NS: Any piece of literature that provokes my thoughts, I translate it and desire others to read it. While studying the Persian language, I translated a French Story but I can’t remember the writer’s name. I translated small pieces from Rustom and Suhrab. During my visits to the Middle East, the spare time that I had after reporting, I preferred to read the Arab literature that I could get through English translations. I translated it as it was a pleasure for me to have found a new world and I wanted to share this pleasure with others. 

RM: What challenges have you faced while translating Persian literature into Hindi? How similar would you say the two languages are in terms of their socio-cultural milieu?

 NS: Although Indo-Iranian cultures are quite similar, we speak different languages. But there are many similarities. It was not a challenge to translate. A very famous Iranian poet had once asked me “How will you translate my poems? Many English and French translators have not translated in depth the socio-cultural tone of my country. ” I replied to him “Culturally we are very similar so we understand each other very well.”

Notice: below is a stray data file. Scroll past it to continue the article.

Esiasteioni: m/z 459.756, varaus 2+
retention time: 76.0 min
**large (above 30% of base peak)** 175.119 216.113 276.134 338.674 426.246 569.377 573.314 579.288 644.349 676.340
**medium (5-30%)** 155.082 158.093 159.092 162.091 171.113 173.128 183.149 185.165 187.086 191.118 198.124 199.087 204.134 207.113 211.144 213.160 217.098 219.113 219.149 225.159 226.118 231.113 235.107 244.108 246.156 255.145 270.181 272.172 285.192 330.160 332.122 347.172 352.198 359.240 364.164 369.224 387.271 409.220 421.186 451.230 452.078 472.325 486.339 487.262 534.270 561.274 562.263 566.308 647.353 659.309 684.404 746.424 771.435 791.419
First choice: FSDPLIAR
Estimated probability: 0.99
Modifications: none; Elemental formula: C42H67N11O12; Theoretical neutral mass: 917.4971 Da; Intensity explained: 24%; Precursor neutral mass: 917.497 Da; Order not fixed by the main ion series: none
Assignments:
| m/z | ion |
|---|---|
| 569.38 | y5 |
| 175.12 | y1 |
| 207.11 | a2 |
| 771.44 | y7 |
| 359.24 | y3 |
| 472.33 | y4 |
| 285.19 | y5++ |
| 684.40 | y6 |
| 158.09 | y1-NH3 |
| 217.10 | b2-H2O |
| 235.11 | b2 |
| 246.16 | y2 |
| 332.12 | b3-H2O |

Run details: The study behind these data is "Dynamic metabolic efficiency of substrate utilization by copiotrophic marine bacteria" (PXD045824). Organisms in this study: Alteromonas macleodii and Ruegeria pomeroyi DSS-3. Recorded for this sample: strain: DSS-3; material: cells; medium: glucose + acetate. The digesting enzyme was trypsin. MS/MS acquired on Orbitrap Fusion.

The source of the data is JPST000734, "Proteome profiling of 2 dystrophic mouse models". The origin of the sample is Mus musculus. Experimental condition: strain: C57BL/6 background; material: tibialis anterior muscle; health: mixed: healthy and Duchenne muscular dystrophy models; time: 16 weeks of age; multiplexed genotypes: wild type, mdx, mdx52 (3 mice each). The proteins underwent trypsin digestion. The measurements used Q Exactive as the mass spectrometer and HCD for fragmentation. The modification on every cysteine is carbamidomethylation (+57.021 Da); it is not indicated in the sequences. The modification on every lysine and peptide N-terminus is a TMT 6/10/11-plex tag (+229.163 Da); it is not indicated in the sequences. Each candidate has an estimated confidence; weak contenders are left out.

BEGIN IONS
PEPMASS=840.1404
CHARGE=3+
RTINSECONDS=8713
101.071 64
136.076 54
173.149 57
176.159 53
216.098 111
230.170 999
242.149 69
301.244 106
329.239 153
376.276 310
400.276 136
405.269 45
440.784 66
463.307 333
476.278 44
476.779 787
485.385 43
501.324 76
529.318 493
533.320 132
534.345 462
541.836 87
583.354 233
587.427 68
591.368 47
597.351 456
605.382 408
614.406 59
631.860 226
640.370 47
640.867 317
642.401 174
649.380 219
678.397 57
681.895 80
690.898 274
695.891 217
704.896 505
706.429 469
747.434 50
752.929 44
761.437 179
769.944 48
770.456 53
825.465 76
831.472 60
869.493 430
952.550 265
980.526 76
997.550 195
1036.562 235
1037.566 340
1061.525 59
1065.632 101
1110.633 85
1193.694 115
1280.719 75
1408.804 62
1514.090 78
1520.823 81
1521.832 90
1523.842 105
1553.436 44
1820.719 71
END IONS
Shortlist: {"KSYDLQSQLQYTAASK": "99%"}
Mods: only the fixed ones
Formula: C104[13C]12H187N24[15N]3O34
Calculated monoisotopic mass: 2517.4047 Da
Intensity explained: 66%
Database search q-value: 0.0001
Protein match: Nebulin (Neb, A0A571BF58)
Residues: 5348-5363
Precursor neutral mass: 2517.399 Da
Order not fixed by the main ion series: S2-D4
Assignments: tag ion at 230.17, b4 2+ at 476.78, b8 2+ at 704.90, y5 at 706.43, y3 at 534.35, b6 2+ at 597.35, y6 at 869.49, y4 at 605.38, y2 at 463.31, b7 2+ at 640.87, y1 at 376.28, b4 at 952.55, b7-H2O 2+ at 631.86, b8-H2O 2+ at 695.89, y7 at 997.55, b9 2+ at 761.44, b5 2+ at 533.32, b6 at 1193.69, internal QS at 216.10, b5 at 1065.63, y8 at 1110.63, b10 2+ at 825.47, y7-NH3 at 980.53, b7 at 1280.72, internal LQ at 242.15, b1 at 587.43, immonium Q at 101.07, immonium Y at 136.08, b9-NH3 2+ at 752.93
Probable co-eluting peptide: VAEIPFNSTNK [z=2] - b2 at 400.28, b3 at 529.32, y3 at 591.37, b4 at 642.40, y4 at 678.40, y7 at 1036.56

I have not only translated from Persian but also rendered Arabic, Nepali, Mizo literature into English translations. However, I do not know what is the depth of these translations.

My style of translation is very simple. I try my best to translate exactly what the poet is conveying; I never try to add on to the work.

RM: Do you believe that translation has helped your own creative writing?

NS: It is like solving a puzzle, we play with words and language. Translation creates a different kind of pleasure. I have never really felt that translations have helped my creativity.  

RM: How important would you consider the current propensity for translation of Hindi and Urdu literature for a global audience?